Monomials are exponential expressions with non-negative integer exponents. There are three parts to a monomial: the base, the coefficient, and the exponent. The base is repeatedly multiplied by itself according to the exponent.
Consider the example of a monomial shown here:
In this example, the base is x. The exponent is 3, and indicates how many times the base is used in repeated multiplication. The coefficient is 5, which is the number that acts as a multiplier to the base and the exponent.
You can multiply monomials with and without coefficients. Consider this example of an expression without coefficients:
To simplify, you can expand the expression using repeated multiplication. Therefore, x squared becomes x times x, and x to the fourth becomes x times x times x times x. Multiplying the x terms together provides x to the sixth.
In the expression above, you can also determine the exponent of the product by adding the two exponents, 2 plus 4, together to provide x to the sixth. This illustrates the product property for exponential expressions, which works for the product of all monomials when the bases of the monomials are the same. In general, this states that x^a times x^b is equal to x^(a+b).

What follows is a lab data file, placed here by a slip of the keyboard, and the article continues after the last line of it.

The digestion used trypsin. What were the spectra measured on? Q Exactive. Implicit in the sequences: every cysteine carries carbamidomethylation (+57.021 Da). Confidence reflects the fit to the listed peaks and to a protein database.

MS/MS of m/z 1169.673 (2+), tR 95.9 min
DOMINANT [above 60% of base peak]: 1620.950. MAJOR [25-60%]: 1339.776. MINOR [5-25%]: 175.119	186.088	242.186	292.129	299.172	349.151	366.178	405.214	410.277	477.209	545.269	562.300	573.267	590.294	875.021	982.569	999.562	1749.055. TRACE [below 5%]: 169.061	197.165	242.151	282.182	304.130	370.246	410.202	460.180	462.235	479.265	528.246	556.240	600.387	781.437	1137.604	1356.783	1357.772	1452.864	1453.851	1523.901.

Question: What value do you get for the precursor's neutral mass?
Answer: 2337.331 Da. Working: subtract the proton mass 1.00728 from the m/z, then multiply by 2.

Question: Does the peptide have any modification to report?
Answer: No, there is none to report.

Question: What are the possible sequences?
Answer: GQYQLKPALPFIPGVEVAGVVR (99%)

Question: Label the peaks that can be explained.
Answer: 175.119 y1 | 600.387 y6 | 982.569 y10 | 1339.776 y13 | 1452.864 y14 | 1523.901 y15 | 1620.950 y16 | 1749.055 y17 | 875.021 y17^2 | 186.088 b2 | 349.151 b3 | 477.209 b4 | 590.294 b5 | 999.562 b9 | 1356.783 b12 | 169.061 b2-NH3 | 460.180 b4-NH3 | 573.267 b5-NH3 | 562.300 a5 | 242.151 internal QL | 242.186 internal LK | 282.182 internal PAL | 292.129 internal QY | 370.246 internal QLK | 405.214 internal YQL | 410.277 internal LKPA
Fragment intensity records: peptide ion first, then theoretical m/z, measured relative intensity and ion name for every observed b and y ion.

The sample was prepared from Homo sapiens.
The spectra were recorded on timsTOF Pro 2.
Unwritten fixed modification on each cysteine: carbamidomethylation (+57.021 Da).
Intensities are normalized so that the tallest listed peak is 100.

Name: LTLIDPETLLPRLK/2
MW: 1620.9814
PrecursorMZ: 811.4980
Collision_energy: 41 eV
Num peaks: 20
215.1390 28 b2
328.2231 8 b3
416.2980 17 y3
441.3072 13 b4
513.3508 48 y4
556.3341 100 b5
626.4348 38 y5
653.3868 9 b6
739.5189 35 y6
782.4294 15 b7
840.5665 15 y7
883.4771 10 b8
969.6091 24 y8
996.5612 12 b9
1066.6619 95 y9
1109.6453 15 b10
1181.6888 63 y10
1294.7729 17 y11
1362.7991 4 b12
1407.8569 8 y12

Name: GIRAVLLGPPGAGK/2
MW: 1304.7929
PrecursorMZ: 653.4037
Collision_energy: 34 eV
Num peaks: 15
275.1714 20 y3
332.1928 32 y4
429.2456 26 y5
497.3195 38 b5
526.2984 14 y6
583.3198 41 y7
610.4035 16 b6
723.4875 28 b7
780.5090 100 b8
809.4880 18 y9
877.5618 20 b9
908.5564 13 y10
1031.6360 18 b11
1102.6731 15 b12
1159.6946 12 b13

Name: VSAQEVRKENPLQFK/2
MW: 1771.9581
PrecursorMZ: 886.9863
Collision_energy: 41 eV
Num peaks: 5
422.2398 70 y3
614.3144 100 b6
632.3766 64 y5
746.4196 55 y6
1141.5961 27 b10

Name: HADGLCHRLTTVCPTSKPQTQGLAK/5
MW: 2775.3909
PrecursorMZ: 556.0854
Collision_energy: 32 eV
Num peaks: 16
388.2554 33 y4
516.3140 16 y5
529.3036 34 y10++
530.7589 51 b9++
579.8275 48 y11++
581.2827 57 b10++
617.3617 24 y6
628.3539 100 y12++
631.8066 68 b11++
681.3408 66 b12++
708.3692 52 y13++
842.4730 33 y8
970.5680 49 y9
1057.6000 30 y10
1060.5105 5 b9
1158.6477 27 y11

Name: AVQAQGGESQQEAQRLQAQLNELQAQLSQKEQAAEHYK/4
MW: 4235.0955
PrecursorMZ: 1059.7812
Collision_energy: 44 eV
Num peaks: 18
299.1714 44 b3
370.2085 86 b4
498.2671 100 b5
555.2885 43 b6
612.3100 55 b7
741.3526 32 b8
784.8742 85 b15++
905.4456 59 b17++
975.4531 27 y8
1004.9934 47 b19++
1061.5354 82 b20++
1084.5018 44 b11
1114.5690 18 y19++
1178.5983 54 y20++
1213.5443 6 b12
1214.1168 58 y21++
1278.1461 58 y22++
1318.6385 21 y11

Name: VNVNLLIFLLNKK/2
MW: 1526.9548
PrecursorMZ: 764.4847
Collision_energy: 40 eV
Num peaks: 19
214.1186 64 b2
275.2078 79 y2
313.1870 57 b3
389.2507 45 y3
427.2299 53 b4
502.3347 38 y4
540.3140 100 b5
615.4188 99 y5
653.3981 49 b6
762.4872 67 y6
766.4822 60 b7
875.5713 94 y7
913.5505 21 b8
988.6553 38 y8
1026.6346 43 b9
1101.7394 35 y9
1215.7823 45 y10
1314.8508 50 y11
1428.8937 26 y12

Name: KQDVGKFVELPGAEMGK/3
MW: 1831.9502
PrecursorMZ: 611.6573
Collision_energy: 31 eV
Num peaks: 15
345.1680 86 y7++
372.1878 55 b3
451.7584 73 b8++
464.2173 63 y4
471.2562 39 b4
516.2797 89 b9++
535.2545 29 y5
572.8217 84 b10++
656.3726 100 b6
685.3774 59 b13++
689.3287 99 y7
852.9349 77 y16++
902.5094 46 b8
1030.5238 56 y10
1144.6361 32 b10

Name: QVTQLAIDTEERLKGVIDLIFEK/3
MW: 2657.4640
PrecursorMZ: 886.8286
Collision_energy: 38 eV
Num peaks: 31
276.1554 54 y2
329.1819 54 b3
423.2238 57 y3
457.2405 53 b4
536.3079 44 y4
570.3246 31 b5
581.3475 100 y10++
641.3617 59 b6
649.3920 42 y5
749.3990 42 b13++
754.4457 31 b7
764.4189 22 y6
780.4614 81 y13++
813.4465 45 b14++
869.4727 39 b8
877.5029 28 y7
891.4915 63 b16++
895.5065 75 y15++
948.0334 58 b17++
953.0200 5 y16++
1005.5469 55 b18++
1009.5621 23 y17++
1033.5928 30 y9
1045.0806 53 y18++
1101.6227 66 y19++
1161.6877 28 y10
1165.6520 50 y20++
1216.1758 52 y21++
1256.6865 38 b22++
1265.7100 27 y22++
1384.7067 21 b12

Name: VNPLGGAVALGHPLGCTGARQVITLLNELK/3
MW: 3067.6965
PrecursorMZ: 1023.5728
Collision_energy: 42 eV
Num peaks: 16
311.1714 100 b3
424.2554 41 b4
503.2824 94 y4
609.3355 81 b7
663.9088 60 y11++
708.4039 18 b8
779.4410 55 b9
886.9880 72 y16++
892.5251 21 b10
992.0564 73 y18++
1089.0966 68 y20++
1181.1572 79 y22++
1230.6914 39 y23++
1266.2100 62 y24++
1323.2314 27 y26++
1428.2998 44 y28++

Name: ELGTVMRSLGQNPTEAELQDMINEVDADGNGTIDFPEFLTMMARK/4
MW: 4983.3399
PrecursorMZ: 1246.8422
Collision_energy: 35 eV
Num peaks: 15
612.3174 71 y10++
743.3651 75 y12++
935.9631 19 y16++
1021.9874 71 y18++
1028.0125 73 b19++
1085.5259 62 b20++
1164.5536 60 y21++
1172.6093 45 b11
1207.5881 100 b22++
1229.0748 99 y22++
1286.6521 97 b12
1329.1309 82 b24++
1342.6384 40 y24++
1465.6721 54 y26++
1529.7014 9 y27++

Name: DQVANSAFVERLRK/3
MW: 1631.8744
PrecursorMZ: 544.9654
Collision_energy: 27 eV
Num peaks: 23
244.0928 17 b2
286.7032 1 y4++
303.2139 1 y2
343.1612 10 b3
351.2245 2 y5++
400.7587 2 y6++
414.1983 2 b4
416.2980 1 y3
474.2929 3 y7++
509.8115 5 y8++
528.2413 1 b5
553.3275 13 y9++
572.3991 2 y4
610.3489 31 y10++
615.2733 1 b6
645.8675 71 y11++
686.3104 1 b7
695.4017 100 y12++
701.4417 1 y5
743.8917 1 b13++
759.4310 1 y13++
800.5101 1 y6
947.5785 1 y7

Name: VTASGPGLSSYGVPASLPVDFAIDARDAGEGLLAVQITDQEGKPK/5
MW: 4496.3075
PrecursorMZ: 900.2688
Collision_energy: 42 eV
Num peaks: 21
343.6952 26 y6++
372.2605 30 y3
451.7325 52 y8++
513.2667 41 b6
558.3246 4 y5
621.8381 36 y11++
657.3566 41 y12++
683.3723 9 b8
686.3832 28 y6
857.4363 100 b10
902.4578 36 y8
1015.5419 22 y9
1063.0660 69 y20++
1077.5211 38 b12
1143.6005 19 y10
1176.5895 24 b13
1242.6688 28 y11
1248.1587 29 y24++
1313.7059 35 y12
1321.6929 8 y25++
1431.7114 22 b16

This next example involves multiplying monomials with coefficients:
You can use the commutative property of multiplication, which allows you to group your coefficients and variables together. Multiplication is commutative because you can multiply numbers in any order. Therefore, grouping your coefficients and your x terms together gives you:
Multiplying -3 times 5 equals -15, and multiplying x times x^6 is the same as x^1 times x^6. Adding your exponents using the product property for exponents gives you x^7, providing your final solution of:
Exponents are generally integers or fractions, but they may be any number, such as a decimal. A rational exponent is an exponent that can be represented as a fraction.
The product property applies to all types of exponents, including integers and fractions. Therefore, you add fractions when applying the product property of exponents to rational exponents. You can easily add fractions when they have common denominators:
You need to add your exponents, meaning that you need to add the fractions together. Your denominators are already the same, so you can simply add your numerators together.
Now, both your numerator and denominator have a common factor of 2, so you can cancel it out by dividing them both by 2, which gives you 3 over 1, or 3.
Bringing back in the product of your coefficients, your final expression becomes:
Source: This work is adapted from Sophia author Colleen Atakpu.
(x^a)(x^b) = x^(a+b)
An exponential expression with non-negative integer exponents.